So how do you get centered and how do you fill up? And if you forget to fill up, who do you call upon for help?

Sisterhoods are not just about bake sales at synagogues and community centers. Our foremothers have established a tradition of supportive friendship and community that we would be wise to follow.

By nurturing ourselves and reaching out in sisterhood, we can recharge and fill our many roles with the joy we intend. We can be the teacher, the counselor, the provider, the nurturer, the advocate, the artist, the rock that others depend on, the leader. We can strive for the highest potential of our truest selves. How do we get there? The path is unique for each of us. It has twists and turns and is ever-evolving, but like most things, it begins with a single step. For starters, I’m going to get out the magic markers and phone a friend.

Bonnie Samotin Zev is a communications professional, project manager and segment producer, specializing in humanitarian issues, women’s issues, topics in entertainment, community, and human-interest stories. She is a cheerleader of collaborative leadership, and is passionate about creativity and self-expression without apology.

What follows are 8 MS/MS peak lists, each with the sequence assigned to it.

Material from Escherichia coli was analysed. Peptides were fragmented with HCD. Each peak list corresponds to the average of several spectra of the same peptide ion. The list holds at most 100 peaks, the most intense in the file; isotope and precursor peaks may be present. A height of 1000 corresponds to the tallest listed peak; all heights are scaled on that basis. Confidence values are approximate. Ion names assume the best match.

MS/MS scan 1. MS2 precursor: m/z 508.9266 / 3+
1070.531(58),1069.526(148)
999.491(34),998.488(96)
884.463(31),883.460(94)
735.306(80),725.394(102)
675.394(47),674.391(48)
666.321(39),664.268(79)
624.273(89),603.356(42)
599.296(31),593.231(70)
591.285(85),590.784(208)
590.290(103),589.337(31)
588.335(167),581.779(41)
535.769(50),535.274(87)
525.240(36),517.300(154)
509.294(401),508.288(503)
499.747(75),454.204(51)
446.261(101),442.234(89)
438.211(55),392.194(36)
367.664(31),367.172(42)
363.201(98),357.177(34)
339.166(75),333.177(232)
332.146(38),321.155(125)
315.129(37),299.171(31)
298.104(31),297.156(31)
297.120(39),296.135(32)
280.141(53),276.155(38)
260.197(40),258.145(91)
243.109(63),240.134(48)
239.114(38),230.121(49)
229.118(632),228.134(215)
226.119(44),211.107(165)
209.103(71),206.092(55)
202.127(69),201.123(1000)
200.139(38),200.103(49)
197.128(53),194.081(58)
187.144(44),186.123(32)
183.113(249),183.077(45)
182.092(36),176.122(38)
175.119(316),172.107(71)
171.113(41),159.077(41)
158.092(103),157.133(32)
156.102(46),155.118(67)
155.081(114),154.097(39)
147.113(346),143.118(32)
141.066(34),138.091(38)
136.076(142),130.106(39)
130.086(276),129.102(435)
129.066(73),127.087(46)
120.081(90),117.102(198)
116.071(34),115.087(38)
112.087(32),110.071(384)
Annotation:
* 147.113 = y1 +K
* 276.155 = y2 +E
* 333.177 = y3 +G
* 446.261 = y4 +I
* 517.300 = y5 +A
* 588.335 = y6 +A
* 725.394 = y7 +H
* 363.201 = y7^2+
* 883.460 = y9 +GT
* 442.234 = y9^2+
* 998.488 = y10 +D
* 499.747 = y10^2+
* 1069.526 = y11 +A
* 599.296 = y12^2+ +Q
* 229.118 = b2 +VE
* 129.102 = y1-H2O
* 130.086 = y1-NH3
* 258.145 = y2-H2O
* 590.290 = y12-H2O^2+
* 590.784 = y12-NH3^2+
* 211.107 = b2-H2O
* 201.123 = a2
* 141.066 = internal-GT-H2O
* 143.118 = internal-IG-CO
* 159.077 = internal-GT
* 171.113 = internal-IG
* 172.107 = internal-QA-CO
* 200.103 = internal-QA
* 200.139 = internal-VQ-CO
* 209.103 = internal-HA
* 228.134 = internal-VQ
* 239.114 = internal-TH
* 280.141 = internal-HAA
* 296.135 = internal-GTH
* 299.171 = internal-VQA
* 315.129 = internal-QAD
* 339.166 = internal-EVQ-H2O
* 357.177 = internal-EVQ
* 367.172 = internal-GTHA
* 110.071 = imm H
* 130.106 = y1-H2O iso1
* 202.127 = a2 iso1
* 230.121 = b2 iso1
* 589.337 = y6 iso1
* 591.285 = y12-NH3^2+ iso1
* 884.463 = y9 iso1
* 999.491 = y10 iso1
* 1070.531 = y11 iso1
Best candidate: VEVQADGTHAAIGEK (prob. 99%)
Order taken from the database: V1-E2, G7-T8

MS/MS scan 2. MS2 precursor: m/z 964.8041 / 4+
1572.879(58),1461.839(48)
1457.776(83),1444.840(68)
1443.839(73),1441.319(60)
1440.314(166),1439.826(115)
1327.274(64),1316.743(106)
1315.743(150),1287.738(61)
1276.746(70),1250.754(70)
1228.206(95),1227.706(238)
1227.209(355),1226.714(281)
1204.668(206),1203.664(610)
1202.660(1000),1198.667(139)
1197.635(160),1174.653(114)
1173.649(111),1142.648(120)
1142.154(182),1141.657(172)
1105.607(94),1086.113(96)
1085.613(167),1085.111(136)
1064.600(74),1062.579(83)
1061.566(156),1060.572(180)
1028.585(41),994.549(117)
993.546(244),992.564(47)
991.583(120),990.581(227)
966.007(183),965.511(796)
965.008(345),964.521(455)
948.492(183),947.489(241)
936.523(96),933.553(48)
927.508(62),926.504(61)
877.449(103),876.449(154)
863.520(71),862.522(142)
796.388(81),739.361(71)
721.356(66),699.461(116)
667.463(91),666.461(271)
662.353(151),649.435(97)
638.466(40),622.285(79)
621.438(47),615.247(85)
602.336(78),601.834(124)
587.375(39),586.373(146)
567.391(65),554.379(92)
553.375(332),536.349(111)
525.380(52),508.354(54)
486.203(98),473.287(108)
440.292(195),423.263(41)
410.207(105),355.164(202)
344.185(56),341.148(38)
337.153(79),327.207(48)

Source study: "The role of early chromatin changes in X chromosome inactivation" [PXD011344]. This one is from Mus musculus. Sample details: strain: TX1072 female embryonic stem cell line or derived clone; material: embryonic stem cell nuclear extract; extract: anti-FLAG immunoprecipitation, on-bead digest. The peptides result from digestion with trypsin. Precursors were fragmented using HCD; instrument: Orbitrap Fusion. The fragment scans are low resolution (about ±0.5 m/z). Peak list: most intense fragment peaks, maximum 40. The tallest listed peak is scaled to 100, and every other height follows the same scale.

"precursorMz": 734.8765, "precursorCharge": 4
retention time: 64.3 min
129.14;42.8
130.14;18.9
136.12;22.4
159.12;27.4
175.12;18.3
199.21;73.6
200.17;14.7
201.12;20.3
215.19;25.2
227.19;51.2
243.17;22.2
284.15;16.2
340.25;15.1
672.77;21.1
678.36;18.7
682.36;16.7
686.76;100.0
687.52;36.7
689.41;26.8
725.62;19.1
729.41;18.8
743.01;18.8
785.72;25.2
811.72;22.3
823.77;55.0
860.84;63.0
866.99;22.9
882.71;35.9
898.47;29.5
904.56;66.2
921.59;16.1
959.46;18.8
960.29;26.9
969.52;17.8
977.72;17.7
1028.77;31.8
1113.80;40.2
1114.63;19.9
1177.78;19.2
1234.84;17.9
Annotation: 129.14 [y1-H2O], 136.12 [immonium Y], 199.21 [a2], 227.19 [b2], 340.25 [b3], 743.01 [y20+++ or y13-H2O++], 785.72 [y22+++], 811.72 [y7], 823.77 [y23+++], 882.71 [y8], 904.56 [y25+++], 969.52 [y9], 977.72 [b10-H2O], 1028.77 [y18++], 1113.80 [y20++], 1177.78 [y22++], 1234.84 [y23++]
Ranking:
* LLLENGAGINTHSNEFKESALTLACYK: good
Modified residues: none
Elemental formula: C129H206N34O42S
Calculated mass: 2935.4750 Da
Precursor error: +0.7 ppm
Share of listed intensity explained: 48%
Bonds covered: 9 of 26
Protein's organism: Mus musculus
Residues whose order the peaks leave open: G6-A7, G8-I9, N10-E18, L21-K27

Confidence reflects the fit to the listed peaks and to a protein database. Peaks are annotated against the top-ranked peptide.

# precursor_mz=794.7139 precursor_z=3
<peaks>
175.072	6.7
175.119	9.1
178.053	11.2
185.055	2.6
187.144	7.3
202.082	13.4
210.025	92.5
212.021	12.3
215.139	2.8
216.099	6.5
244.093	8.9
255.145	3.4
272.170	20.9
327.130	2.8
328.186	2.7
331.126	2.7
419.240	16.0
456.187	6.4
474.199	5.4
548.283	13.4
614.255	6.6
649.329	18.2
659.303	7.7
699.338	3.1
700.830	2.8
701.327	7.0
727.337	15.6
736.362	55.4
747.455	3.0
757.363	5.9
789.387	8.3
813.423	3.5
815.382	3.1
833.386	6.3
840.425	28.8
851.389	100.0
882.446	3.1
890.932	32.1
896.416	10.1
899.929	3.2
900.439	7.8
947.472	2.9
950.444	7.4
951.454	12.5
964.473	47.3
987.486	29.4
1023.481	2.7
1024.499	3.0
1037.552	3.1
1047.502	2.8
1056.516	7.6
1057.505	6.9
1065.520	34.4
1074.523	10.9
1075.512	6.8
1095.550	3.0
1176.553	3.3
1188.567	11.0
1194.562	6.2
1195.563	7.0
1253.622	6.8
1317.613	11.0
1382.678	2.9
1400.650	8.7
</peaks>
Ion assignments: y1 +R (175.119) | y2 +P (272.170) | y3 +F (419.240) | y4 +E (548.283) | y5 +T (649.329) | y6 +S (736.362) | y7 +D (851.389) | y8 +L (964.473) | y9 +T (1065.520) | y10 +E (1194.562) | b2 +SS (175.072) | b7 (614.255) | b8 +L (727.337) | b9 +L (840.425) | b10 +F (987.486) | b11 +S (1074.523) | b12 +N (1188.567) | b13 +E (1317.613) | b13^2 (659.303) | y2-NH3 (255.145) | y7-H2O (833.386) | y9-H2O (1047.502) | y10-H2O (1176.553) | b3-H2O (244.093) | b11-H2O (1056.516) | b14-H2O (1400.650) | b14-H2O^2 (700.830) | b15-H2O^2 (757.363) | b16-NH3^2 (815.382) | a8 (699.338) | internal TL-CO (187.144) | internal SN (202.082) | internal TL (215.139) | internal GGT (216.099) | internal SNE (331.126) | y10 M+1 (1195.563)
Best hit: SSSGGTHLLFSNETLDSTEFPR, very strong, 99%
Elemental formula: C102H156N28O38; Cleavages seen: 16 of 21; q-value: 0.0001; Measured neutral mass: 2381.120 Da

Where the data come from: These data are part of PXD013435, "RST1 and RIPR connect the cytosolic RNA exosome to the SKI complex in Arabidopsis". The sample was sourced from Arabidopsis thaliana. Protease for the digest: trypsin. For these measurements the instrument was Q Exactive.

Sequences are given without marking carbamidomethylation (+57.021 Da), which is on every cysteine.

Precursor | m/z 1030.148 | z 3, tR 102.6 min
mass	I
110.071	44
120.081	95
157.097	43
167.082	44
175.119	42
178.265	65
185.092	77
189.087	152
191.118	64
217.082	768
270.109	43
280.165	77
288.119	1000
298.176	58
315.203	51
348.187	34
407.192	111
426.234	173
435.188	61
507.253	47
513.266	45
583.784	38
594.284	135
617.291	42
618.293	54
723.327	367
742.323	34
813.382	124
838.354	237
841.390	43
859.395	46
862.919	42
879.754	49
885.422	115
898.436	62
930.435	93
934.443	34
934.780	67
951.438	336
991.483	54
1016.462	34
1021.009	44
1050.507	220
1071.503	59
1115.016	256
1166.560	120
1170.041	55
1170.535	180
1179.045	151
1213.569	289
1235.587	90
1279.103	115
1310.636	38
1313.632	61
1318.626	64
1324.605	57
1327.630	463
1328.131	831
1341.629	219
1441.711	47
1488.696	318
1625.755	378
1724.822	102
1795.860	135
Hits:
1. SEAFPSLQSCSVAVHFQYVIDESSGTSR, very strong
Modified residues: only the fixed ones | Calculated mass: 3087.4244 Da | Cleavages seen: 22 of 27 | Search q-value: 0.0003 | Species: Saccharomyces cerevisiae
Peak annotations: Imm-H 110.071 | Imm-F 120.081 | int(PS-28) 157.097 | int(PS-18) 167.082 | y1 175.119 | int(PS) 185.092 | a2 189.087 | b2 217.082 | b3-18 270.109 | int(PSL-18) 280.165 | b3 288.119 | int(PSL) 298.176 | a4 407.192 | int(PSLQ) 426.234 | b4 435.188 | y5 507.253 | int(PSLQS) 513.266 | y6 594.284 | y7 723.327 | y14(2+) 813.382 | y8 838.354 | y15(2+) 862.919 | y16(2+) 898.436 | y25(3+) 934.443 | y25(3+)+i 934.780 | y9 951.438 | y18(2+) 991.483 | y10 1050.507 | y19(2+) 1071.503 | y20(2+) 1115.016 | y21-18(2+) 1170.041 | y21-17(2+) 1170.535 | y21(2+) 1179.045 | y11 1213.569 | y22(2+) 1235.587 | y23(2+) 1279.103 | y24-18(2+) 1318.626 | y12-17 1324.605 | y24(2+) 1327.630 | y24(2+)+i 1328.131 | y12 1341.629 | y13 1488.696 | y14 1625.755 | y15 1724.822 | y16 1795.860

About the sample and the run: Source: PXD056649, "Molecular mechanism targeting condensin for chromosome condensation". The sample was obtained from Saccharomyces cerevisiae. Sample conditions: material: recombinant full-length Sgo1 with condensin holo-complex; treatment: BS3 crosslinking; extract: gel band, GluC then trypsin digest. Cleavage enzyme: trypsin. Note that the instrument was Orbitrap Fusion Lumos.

You can meet Bonnie and join a workshop she's facilitating at NCJW/LA's Sunday Salons: Conversations and Tools to Find Balance. The program runs from 10-2 pm, includes breakfast and lunch for $15, and aims to help women of many generations find balance, discuss real issues and challenges they face in their lives, and leave with practical tools for increasing happiness and self-fulfillment. Bonnie will be co-facilitating the Sandwich Generation workshop. Please visit www.jwcsc.org/lifetransitions to learn more about the program, including the Quarter Life Crisis and Third Chapter workshops.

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ABOUT THE AUTHOR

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Maya Paley is Director of Legislative and Community Engagement at the National Council of Jewish Women/Los Angeles. The programs she works on include the annual Jewish...